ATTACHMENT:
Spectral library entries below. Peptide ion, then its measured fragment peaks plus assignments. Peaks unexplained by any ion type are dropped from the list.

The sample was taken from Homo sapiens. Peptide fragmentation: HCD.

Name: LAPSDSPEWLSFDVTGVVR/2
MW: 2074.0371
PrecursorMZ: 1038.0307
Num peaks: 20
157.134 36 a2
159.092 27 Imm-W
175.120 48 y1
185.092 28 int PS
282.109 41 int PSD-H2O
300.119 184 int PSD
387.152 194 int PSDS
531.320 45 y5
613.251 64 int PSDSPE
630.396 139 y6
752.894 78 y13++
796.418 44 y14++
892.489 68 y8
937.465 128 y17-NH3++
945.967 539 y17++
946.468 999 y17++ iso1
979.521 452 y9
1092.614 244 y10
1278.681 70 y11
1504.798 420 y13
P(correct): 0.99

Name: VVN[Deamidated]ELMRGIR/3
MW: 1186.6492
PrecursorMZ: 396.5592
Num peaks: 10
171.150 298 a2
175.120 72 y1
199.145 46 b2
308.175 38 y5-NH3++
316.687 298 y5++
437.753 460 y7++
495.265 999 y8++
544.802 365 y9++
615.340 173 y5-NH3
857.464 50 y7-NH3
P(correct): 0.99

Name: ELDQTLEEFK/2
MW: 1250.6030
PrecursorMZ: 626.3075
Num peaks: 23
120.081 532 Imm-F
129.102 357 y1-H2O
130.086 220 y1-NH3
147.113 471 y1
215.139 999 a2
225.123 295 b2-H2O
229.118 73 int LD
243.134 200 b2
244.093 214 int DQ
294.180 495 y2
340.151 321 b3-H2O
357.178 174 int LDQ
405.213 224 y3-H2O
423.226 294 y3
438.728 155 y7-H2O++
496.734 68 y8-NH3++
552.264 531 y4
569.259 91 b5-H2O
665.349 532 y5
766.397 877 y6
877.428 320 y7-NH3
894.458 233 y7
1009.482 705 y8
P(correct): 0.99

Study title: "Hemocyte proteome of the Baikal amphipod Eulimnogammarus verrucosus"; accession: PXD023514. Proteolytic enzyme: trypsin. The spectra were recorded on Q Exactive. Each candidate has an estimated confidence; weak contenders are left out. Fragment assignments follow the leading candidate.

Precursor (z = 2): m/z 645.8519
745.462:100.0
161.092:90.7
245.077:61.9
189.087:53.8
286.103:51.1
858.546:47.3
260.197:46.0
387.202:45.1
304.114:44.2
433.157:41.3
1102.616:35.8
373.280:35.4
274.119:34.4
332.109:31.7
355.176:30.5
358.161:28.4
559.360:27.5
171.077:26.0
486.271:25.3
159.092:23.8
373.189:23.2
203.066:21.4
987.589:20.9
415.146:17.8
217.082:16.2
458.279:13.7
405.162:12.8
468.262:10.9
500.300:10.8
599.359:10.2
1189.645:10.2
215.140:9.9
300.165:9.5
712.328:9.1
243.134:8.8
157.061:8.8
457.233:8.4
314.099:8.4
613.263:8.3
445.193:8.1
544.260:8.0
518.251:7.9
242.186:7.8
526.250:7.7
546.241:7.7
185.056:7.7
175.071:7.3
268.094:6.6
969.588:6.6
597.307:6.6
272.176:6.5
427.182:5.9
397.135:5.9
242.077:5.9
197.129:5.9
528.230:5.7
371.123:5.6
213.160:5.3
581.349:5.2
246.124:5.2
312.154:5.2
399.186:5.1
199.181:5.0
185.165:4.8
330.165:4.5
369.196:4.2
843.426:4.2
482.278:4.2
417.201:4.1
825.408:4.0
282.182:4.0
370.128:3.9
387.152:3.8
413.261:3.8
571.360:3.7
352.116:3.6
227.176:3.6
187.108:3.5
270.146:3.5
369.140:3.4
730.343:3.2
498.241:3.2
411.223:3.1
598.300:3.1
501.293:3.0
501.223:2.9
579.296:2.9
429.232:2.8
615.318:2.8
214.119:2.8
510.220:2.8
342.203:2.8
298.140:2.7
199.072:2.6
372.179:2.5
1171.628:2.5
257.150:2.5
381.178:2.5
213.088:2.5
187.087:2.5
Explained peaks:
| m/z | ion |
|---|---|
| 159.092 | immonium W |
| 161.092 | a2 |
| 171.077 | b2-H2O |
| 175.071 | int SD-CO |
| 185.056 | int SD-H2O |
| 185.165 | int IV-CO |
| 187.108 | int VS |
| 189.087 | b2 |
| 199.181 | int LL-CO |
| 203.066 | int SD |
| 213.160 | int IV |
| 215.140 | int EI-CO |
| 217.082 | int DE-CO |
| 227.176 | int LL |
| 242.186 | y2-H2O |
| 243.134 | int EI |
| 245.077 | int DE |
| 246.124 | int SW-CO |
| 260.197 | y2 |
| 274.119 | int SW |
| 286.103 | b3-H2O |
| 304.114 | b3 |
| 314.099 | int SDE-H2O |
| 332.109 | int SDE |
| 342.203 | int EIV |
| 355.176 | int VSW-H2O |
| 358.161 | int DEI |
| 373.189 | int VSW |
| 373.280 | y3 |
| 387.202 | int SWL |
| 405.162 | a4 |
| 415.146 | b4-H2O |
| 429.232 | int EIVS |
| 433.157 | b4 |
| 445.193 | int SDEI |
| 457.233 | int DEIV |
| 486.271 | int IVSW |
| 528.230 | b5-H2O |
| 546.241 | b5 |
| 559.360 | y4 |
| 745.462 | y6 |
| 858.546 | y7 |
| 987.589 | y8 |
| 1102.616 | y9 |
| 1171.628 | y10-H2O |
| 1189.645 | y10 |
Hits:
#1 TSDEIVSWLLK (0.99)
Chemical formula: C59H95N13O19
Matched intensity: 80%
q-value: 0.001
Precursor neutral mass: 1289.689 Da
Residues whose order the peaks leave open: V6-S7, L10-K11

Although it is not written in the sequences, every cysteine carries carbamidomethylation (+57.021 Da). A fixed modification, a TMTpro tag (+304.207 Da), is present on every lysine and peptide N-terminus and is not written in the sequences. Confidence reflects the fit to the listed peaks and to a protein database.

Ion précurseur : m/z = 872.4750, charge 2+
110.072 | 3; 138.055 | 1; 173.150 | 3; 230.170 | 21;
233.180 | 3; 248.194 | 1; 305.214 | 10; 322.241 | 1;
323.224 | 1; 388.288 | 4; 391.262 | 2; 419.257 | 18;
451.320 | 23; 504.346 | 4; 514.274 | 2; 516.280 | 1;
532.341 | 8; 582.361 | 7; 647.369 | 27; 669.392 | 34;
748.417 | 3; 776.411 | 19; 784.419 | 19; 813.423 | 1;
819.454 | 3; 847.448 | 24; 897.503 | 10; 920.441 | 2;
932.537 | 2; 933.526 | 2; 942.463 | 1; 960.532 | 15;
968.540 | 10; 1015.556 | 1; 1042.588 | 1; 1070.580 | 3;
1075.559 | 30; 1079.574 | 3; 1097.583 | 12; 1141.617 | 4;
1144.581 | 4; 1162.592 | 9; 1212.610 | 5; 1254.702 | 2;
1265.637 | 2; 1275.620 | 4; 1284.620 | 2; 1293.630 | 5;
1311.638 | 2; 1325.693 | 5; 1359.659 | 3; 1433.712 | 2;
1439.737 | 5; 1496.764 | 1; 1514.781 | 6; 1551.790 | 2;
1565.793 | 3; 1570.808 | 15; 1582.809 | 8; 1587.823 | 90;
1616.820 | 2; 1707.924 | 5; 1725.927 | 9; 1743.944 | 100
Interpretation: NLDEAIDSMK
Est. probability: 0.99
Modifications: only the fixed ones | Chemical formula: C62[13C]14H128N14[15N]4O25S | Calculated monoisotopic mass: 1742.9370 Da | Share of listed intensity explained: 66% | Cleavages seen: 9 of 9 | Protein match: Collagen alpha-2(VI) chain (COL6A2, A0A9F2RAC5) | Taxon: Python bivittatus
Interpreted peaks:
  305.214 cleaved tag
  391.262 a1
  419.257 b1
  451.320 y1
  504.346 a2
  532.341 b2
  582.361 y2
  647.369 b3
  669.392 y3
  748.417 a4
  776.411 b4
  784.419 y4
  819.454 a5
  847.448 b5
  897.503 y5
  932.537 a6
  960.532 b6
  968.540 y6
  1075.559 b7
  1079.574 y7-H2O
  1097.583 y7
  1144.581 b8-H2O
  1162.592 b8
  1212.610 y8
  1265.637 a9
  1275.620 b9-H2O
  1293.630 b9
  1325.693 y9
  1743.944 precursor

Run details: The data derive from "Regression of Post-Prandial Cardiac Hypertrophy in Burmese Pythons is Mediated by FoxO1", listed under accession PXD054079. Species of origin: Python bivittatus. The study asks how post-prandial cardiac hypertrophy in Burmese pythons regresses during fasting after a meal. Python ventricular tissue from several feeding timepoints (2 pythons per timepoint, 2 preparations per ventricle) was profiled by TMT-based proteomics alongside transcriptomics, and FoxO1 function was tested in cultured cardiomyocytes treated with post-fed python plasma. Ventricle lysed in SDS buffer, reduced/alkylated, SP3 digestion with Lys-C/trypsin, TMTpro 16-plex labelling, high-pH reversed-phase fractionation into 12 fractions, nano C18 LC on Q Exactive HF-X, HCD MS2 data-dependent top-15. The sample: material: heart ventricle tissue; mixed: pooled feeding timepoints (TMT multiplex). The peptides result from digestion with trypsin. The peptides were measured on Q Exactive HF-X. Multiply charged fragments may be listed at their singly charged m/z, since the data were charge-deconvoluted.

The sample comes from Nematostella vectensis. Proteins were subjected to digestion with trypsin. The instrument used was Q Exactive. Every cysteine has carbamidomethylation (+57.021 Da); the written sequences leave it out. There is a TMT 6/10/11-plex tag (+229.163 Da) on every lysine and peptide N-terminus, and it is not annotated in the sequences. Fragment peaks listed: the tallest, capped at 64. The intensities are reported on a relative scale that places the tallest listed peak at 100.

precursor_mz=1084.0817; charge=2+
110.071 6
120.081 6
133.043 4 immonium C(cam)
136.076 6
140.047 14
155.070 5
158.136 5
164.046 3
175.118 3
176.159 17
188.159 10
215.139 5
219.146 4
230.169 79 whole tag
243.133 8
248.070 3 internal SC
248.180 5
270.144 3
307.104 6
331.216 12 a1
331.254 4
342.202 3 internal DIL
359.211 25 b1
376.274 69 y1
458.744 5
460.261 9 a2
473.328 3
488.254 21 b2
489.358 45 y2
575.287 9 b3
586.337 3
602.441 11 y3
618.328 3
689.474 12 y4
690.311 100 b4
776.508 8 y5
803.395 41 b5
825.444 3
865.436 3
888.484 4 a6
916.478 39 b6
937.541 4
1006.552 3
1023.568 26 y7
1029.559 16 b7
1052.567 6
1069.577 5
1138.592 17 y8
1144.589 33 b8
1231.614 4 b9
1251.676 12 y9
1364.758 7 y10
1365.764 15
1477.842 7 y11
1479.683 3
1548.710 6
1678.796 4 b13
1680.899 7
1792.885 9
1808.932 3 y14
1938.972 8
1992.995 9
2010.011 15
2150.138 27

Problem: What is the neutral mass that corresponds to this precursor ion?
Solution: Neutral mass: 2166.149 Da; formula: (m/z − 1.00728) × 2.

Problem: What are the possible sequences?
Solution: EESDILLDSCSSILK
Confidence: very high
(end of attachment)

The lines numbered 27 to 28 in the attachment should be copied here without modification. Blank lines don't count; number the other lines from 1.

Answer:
P(correct): 0.99

Name: VVN[Deamidated]ELMRGIR/3